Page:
# Double integral area : how to find the curve equation

I have the following equation

$$(x+y)^{4} = ax^{2}y$$

I need to find the area limited by the equation above. I know I have to transform x and y in polar coordinates:

\begin{align*} &x = r\cos^2\theta\\ &y = r\sin^2\theta \end{align*}

I also know the double integral formula. But what should I do after is unknown to me... Thanks!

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You mean $x=r\cos\theta$ and $y=r\sin\theta$, without the square, don't you? – Berci Feb 4 '13 at 21:55
I put square, because the x + y sum's exponent is 4 ( i.e 2^2). Are the polar coordinates x=rcosθ and y=rsinθ, no matter what? – SpaceNecron Feb 4 '13 at 21:58
Draw a circle with radius r, and find out! – Bob Feb 4 '13 at 22:01
@SpaceNecron: actually, you are wise to use these alternatives to polar coordinates, as I outline below. Just keep in mind that the familiar period, plot, etc., will be different. – Ron Gordon Feb 5 '13 at 2:40

The main thing is that you need to compute the Jacobian $J$ of your transformation and use it in the area integral. For $x=r \cos^2{\theta}$, $y=r \sin^2{\theta}$ you get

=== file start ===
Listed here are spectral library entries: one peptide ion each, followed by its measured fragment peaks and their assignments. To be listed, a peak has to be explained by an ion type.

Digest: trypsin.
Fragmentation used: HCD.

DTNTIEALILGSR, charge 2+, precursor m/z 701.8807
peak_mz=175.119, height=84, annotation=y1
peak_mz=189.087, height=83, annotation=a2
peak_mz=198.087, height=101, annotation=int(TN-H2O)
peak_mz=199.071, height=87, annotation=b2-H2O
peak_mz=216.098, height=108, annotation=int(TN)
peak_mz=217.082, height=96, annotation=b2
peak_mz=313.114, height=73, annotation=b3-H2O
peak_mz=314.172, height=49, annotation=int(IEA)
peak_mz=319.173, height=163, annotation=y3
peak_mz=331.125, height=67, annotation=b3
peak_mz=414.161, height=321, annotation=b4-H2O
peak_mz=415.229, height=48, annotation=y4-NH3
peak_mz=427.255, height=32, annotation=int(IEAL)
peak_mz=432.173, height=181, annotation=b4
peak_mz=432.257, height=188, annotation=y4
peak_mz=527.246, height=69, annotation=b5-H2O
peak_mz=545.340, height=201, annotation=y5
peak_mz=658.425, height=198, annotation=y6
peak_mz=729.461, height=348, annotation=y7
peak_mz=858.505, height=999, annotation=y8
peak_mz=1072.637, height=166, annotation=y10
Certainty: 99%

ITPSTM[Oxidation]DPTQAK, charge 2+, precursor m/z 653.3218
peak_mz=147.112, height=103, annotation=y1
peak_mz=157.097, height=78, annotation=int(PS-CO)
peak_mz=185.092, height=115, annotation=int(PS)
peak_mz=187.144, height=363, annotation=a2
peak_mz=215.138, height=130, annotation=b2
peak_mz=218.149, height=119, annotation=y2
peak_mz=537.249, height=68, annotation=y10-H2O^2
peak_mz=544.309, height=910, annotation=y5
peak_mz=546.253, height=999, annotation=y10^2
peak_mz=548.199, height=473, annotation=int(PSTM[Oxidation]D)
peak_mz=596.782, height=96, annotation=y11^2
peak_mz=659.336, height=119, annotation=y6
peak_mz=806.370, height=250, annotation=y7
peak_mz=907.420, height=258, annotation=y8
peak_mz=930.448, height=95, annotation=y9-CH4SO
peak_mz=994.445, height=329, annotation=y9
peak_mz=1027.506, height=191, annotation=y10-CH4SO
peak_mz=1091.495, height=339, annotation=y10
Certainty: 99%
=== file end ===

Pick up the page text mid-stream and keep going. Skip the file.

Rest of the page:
$$J(r,\theta) = 2 r \cos{\theta} \sin{\theta}$$

The curve you are given is $r = a \cos^4{\theta} \sin^2{\theta}$. The area integral is then

\begin{align}A &= \int_0^{\pi} d \theta \: \int_0^{a \cos^4{\theta} \sin^2{\theta}} dr \: J(r,\theta) \\ &= a^2 \int_0^{\pi/2} d \theta \: \cos^9{\theta} \sin^5{\theta} \\ &= a^2 \int_0^1 du \: u^9 (1-u^2)^2 \end{align}

And I'll leave it for you to fill in the gaps and finish this off.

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Edited to fix a mistake in the Jacobian and to take advantage of symmetry to compute area. – Ron Gordon Feb 4 '13 at 22:34
As you've written the double integral, we have $$A=\pi\cdot a\cos^4\theta\sin^2\theta\cdot2r\cos\theta\sin\theta=2\pi a r\cos^5\theta\sin^3\theta,$$ which doesn't make sense. It should instead be $$\int_0^\pi\int_0^{a\cos^4\theta\sin^2\theta}J(r,\theta)\,dr\,d\theta.$$ – Cameron Buie Feb 4 '13 at 23:26
@CameronBuie: I wrote the integral in a way that makes what I am doing very clear. Perhaps, though, you are not used to the $dr$ term being next to the integral. This is a convention commonly used in physics to make reading double integral s easier. The inner integral is on the right, and you work right to left. – Ron Gordon Feb 4 '13 at 23:41
Ah, I see! You're treating them as successive operators being applied to the function $J(r,\theta)$, rather than two integrals (one a scalar, one a function in $\theta$) multiplied by $J(r,\theta)$. I am, indeed, unfamiliar with that convention. – Cameron Buie Feb 5 '13 at 0:21
@Cameron Buie: bingo. – Ron Gordon Feb 5 '13 at 0:26